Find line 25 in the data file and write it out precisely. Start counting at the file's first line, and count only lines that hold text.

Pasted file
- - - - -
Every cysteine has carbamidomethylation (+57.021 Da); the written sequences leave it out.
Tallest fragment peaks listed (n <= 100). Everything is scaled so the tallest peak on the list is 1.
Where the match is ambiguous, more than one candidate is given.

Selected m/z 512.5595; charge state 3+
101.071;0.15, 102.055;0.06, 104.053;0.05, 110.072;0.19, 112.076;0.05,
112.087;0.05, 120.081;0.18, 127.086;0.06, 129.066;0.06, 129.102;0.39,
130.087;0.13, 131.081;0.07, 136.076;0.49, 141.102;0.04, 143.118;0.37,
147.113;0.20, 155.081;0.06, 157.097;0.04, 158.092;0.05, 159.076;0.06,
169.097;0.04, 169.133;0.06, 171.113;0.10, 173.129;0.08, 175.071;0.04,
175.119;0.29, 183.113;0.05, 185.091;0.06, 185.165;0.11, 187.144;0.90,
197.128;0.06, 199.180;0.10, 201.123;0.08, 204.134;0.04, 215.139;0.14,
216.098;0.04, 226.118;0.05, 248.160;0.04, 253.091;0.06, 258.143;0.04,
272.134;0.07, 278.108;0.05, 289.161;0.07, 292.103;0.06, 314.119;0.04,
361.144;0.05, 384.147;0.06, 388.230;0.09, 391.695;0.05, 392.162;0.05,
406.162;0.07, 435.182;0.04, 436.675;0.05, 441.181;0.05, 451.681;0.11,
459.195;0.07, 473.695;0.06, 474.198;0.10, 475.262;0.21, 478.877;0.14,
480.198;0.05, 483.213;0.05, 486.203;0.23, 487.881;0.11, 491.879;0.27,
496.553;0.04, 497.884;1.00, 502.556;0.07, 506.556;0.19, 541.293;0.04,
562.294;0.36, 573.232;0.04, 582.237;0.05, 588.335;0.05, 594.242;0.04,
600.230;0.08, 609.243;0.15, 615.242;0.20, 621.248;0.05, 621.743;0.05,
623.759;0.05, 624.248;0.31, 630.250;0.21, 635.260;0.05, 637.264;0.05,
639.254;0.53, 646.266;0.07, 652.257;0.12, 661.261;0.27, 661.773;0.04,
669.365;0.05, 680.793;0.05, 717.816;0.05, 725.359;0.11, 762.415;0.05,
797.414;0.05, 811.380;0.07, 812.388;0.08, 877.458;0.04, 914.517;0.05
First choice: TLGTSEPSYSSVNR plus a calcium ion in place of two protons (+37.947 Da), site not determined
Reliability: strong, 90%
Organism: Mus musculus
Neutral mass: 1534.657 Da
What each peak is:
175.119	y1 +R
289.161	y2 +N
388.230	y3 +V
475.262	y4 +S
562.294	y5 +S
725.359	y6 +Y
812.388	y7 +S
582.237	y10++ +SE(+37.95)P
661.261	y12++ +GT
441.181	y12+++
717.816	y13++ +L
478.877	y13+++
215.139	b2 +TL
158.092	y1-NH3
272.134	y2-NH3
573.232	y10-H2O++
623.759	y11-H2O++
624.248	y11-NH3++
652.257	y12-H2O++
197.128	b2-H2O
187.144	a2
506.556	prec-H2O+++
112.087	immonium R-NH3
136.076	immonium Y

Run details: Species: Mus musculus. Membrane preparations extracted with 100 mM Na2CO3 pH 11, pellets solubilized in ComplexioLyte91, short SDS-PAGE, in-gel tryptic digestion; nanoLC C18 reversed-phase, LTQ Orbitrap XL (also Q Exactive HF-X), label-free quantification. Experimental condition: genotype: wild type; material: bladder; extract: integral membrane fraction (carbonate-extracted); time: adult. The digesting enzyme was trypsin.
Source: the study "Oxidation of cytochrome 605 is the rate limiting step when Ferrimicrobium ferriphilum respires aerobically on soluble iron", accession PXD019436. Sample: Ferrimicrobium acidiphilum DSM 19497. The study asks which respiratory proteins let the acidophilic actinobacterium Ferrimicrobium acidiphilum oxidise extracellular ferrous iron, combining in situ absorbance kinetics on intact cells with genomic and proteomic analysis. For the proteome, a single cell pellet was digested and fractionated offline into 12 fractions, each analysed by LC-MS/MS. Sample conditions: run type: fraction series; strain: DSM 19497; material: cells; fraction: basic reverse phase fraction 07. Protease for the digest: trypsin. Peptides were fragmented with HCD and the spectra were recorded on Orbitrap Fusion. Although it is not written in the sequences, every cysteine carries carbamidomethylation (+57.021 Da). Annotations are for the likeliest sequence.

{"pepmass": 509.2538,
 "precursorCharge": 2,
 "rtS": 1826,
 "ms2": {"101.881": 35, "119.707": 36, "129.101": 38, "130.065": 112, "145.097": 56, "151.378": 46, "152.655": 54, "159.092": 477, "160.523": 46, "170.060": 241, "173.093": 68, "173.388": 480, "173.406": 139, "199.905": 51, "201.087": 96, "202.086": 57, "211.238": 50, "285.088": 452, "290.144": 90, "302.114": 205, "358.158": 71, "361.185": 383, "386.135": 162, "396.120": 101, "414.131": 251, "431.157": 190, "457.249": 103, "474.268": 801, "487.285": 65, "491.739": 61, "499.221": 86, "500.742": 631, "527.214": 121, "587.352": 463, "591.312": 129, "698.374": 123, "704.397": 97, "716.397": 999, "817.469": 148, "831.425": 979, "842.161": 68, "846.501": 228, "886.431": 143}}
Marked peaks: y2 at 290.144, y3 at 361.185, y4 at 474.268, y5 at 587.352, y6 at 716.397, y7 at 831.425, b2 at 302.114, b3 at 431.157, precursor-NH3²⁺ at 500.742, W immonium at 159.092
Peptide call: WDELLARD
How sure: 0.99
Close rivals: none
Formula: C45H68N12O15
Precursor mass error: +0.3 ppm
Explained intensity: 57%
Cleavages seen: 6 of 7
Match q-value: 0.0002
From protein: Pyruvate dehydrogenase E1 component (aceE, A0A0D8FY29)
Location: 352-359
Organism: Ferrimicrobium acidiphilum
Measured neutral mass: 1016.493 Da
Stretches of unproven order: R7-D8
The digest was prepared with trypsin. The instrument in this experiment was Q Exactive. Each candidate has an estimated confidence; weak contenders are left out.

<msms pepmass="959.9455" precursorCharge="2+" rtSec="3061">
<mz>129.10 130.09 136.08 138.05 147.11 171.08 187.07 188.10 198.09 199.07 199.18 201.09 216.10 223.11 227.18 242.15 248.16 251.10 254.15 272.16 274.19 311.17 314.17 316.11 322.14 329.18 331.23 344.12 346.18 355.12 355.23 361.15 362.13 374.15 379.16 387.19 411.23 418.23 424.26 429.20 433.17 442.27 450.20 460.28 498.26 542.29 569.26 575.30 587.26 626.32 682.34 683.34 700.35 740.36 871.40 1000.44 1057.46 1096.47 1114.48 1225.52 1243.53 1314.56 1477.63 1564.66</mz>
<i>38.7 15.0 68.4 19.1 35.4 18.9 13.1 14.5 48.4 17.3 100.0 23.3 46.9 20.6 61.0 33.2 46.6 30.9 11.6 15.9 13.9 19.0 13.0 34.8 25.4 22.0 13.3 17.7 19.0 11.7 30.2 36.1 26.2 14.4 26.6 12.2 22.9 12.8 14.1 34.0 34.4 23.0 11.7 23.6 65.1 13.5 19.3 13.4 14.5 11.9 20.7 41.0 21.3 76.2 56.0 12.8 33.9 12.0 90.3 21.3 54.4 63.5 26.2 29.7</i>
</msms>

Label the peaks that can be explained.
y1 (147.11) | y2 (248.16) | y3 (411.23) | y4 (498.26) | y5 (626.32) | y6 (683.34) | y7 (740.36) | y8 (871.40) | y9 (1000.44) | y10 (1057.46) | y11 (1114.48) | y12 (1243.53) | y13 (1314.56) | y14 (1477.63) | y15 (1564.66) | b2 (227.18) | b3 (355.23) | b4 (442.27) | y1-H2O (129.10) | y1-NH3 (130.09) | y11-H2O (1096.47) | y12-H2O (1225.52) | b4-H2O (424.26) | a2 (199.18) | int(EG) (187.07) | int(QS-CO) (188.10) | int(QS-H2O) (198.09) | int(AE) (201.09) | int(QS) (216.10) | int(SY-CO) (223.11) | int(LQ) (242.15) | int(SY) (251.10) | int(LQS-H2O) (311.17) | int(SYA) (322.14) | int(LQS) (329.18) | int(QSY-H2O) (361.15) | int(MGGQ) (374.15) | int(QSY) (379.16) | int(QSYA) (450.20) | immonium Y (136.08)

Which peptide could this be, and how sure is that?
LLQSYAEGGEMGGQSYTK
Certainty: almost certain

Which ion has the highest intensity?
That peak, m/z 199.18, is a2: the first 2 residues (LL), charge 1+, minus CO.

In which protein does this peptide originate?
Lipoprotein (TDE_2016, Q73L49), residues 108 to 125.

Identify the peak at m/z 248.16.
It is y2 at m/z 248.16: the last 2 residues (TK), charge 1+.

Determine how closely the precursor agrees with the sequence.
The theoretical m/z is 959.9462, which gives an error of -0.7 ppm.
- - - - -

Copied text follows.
First choice: TLGTSEPSYSSVNR plus a calcium ion in place of two protons (+37.947 Da), site not determined